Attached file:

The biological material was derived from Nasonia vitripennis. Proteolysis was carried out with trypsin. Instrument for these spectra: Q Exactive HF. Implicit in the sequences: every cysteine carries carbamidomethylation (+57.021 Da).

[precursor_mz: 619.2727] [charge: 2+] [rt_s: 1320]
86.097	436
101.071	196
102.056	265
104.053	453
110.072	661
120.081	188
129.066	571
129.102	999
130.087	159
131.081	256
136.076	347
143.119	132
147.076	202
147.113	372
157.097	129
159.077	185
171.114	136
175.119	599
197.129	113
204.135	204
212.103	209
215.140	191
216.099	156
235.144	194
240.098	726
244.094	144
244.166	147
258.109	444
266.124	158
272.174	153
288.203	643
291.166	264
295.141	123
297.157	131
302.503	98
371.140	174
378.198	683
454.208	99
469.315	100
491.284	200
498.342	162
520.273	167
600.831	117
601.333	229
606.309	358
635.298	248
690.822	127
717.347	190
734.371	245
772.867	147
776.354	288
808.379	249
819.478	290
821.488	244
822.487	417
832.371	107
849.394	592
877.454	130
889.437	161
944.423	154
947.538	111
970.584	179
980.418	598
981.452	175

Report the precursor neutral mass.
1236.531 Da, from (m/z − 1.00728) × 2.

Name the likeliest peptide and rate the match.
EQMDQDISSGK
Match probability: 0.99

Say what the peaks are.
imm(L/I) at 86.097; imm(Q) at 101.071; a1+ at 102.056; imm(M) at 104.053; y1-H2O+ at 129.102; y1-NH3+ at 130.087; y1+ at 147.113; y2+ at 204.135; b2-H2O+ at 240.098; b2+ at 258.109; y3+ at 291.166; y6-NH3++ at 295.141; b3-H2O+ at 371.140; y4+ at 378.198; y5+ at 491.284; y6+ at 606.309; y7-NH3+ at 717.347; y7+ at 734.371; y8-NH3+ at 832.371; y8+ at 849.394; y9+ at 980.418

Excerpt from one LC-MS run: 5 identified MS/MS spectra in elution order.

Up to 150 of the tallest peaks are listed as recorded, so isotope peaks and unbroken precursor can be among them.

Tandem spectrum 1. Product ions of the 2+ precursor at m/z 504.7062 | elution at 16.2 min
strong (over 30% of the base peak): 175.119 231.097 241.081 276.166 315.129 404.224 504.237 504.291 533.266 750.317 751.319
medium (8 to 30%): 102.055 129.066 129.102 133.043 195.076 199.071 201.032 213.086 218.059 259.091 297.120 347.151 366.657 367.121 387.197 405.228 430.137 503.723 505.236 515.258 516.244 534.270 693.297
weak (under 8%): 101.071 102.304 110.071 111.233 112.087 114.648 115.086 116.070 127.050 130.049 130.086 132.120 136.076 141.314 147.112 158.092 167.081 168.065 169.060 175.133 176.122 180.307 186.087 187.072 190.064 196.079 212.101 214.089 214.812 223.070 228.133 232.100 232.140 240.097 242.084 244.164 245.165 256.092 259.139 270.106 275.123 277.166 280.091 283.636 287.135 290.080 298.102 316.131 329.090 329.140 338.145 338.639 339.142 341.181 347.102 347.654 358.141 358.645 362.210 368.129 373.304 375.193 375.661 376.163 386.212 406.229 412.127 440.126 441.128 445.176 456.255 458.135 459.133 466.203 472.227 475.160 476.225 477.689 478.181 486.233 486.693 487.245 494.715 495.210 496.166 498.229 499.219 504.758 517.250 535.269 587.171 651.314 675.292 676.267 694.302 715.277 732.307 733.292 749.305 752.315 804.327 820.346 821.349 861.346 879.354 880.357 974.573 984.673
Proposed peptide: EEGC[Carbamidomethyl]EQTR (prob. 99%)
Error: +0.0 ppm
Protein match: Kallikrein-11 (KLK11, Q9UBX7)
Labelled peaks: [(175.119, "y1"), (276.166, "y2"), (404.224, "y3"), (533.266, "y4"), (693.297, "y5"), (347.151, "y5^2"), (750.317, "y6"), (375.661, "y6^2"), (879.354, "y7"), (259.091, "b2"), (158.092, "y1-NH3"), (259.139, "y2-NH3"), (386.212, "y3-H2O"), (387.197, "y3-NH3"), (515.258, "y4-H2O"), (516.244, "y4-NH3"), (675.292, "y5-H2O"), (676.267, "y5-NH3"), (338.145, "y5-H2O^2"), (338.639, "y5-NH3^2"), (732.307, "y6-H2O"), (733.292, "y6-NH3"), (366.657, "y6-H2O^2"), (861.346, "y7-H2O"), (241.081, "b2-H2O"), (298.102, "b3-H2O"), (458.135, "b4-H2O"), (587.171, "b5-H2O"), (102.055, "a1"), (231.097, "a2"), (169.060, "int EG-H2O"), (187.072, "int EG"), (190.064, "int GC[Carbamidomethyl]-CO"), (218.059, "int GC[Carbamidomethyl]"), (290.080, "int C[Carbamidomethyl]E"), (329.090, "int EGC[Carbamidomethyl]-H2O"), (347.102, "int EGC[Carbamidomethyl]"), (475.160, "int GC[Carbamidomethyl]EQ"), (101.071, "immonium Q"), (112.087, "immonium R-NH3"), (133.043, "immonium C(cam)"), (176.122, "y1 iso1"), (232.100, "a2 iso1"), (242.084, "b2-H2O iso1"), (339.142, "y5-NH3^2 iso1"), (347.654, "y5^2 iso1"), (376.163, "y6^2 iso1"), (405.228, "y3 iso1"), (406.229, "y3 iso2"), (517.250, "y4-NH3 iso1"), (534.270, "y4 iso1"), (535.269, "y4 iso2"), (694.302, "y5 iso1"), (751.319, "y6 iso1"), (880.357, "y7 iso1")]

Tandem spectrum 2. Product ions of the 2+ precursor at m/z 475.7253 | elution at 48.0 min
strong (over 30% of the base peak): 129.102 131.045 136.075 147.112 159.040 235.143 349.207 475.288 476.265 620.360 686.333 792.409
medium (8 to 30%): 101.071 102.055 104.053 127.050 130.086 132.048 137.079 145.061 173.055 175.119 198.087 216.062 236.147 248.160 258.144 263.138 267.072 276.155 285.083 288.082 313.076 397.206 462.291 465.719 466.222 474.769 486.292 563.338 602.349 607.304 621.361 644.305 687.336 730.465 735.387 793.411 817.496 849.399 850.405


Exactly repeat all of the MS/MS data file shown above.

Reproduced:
The biological material was derived from Nasonia vitripennis. Proteolysis was carried out with trypsin. Instrument for these spectra: Q Exactive HF. Implicit in the sequences: every cysteine carries carbamidomethylation (+57.021 Da).

[precursor_mz: 619.2727] [charge: 2+] [rt_s: 1320]
86.097	436
101.071	196
102.056	265
104.053	453
110.072	661
120.081	188
129.066	571
129.102	999
130.087	159
131.081	256
136.076	347
143.119	132
147.076	202
147.113	372
157.097	129
159.077	185
171.114	136
175.119	599
197.129	113
204.135	204
212.103	209
215.140	191
216.099	156
235.144	194
240.098	726
244.094	144
244.166	147
258.109	444
266.124	158
272.174	153
288.203	643
291.166	264
295.141	123
297.157	131
302.503	98
371.140	174
378.198	683
454.208	99
469.315	100
491.284	200
498.342	162
520.273	167
600.831	117
601.333	229
606.309	358
635.298	248
690.822	127
717.347	190
734.371	245
772.867	147
776.354	288
808.379	249
819.478	290
821.488	244
822.487	417
832.371	107
849.394	592
877.454	130
889.437	161
944.423	154
947.538	111
970.584	179
980.418	598
981.452	175

Report the precursor neutral mass.
1236.531 Da, from (m/z − 1.00728) × 2.

Name the likeliest peptide and rate the match.
EQMDQDISSGK
Match probability: 0.99

Say what the peaks are.
imm(L/I) at 86.097; imm(Q) at 101.071; a1+ at 102.056; imm(M) at 104.053; y1-H2O+ at 129.102; y1-NH3+ at 130.087; y1+ at 147.113; y2+ at 204.135; b2-H2O+ at 240.098; b2+ at 258.109; y3+ at 291.166; y6-NH3++ at 295.141; b3-H2O+ at 371.140; y4+ at 378.198; y5+ at 491.284; y6+ at 606.309; y7-NH3+ at 717.347; y7+ at 734.371; y8-NH3+ at 832.371; y8+ at 849.394; y9+ at 980.418

Excerpt from one LC-MS run: 5 identified MS/MS spectra in elution order.

Up to 150 of the tallest peaks are listed as recorded, so isotope peaks and unbroken precursor can be among them.

Tandem spectrum 1. Product ions of the 2+ precursor at m/z 504.7062 | elution at 16.2 min
strong (over 30% of the base peak): 175.119 231.097 241.081 276.166 315.129 404.224 504.237 504.291 533.266 750.317 751.319
medium (8 to 30%): 102.055 129.066 129.102 133.043 195.076 199.071 201.032 213.086 218.059 259.091 297.120 347.151 366.657 367.121 387.197 405.228 430.137 503.723 505.236 515.258 516.244 534.270 693.297
weak (under 8%): 101.071 102.304 110.071 111.233 112.087 114.648 115.086 116.070 127.050 130.049 130.086 132.120 136.076 141.314 147.112 158.092 167.081 168.065 169.060 175.133 176.122 180.307 186.087 187.072 190.064 196.079 212.101 214.089 214.812 223.070 228.133 232.100 232.140 240.097 242.084 244.164 245.165 256.092 259.139 270.106 275.123 277.166 280.091 283.636 287.135 290.080 298.102 316.131 329.090 329.140 338.145 338.639 339.142 341.181 347.102 347.654 358.141 358.645 362.210 368.129 373.304 375.193 375.661 376.163 386.212 406.229 412.127 440.126 441.128 445.176 456.255 458.135 459.133 466.203 472.227 475.160 476.225 477.689 478.181 486.233 486.693 487.245 494.715 495.210 496.166 498.229 499.219 504.758 517.250 535.269 587.171 651.314 675.292 676.267 694.302 715.277 732.307 733.292 749.305 752.315 804.327 820.346 821.349 861.346 879.354 880.357 974.573 984.673
Proposed peptide: EEGC[Carbamidomethyl]EQTR (prob. 99%)
Error: +0.0 ppm
Protein match: Kallikrein-11 (KLK11, Q9UBX7)
Labelled peaks: [(175.119, "y1"), (276.166, "y2"), (404.224, "y3"), (533.266, "y4"), (693.297, "y5"), (347.151, "y5^2"), (750.317, "y6"), (375.661, "y6^2"), (879.354, "y7"), (259.091, "b2"), (158.092, "y1-NH3"), (259.139, "y2-NH3"), (386.212, "y3-H2O"), (387.197, "y3-NH3"), (515.258, "y4-H2O"), (516.244, "y4-NH3"), (675.292, "y5-H2O"), (676.267, "y5-NH3"), (338.145, "y5-H2O^2"), (338.639, "y5-NH3^2"), (732.307, "y6-H2O"), (733.292, "y6-NH3"), (366.657, "y6-H2O^2"), (861.346, "y7-H2O"), (241.081, "b2-H2O"), (298.102, "b3-H2O"), (458.135, "b4-H2O"), (587.171, "b5-H2O"), (102.055, "a1"), (231.097, "a2"), (169.060, "int EG-H2O"), (187.072, "int EG"), (190.064, "int GC[Carbamidomethyl]-CO"), (218.059, "int GC[Carbamidomethyl]"), (290.080, "int C[Carbamidomethyl]E"), (329.090, "int EGC[Carbamidomethyl]-H2O"), (347.102, "int EGC[Carbamidomethyl]"), (475.160, "int GC[Carbamidomethyl]EQ"), (101.071, "immonium Q"), (112.087, "immonium R-NH3"), (133.043, "immonium C(cam)"), (176.122, "y1 iso1"), (232.100, "a2 iso1"), (242.084, "b2-H2O iso1"), (339.142, "y5-NH3^2 iso1"), (347.654, "y5^2 iso1"), (376.163, "y6^2 iso1"), (405.228, "y3 iso1"), (406.229, "y3 iso2"), (517.250, "y4-NH3 iso1"), (534.270, "y4 iso1"), (535.269, "y4 iso2"), (694.302, "y5 iso1"), (751.319, "y6 iso1"), (880.357, "y7 iso1")]

Tandem spectrum 2. Product ions of the 2+ precursor at m/z 475.7253 | elution at 48.0 min
strong (over 30% of the base peak): 129.102 131.045 136.075 147.112 159.040 235.143 349.207 475.288 476.265 620.360 686.333 792.409
medium (8 to 30%): 101.071 102.055 104.053 127.050 130.086 132.048 137.079 145.061 173.055 175.119 198.087 216.062 236.147 248.160 258.144 263.138 267.072 276.155 285.083 288.082 313.076 397.206 462.291 465.719 466.222 474.769 486.292 563.338 602.349 607.304 621.361 644.305 687.336 730.465 735.387 793.411 817.496 849.399 850.405